August 2002 issue

Travel News
Agency News
Agency Survey
Special Report
Market Report
Course Guide
City Focus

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Spain's standstill

Economic overview

The Spanish economy grew by 2.8% in 2001 after increasing by 4% for four consecutive years. This economic deceleration was mainly owing to a contraction in domestic spending and weakening exports, as well as the general global economic slowdown, but buoyant consumer spending prevented a more severe deceleration.

Spain's GDP growth was 1.3 percentage points higher than the European Monetary Union (EMU) average.

Household consumption grew by 2.7% in 2001, although this was down from 4% in 2000.

The unemployment rate continued to fall, from 13.6% in 2000 to 13% in 2001.

Inflation also fell to 2.7% in the second half of 2001, 1.3 percentage points lower than 2000.

Forecasts for GDP growth in 2002 predict that Spain will again outperform the EMU average.

Sources: Spanish Ministry of Economy; Axa Investment Managers

Thank you to the following agencies for taking part in our survey: Amitour-Club; Easy Languages Abroad; Global Education; Globus; Il Centro Italiano; Meeting People, Languages; Orbe Asesores Linguisticos; Red Central; Silc
Spanish agents named a range of language programmes they work with, including, in France: Institut de Touraine, Tours. In Germany: Did Deutsch Institut, various; HSF Heidelberger Spracheninstitut, Heidelberg. In Ireland: Emerald Cultural Institute, Dublin; Geos Language Academy, Dublin; Language Centre of Ireland, Dublin; Limerick Language Centre, Limerick; Linguaviva, Dublin; University College Dublin, Dublin. In Italy: Babilonia, Taormina; Cultura Italiana, Bologna; Machiavelli, Florence; Torre di Babele, Rome. In the UK: Angloschool, London; Lydbury English Centre, Lydbury; MLS International College, Bournemouth; New School of English, Cambridge; Oxford House, London; St Peter's School of English, Canterbury; Shane English School, various; Suzanne Sparrow Plymouth Language School, Plymouth; Twin School of English, London. In the USA: Embassy CES, New York, NY. International: St Giles Colleges.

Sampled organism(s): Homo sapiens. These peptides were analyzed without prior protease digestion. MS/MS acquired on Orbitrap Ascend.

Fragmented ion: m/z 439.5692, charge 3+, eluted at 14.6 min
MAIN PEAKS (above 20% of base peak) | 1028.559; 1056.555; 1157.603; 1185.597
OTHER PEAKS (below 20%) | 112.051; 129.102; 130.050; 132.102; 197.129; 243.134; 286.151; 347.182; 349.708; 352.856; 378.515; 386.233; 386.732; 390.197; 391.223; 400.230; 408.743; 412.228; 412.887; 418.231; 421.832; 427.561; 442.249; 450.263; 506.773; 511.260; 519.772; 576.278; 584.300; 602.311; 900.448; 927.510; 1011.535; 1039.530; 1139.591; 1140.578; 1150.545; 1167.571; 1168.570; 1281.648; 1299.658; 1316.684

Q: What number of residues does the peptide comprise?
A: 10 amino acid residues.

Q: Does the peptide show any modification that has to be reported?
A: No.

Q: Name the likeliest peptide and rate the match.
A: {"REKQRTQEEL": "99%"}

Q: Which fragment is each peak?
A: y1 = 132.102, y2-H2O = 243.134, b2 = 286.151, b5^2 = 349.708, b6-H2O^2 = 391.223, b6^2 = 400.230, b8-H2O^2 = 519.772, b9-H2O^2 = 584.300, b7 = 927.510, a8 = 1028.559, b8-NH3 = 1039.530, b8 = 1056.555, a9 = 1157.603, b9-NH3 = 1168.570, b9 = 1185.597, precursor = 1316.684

Spain's language travel market experienced a rather slow year in 2001, according to the agents who took part in this issue's survey. Many are now pinning their hopes for increasing business in 2002 on the widening of their portfolios and increased marketing.

Key points

The nine agencies that took part in our survey placed a total of 1,128 students in 2001

Individual agencies placed between 60 and 400 students on language courses per year

Average growth of combined agency business in 2001 was just under six per cent

Average length of stay was 4.1 weeks

Average commission offered by language schools was 17.5 per cent

66 per cent of Spanish students studied in July and August

72 per cent of Spanish students stayed with host families

The number of countries represented by agencies ranged from one to 20

The average cost of a week's language course with accommodation was e350 (US$330)

Agents found 17 per cent of new schools via Language Travel Mag./Education Travel Mag.

Top destinations Most popular courses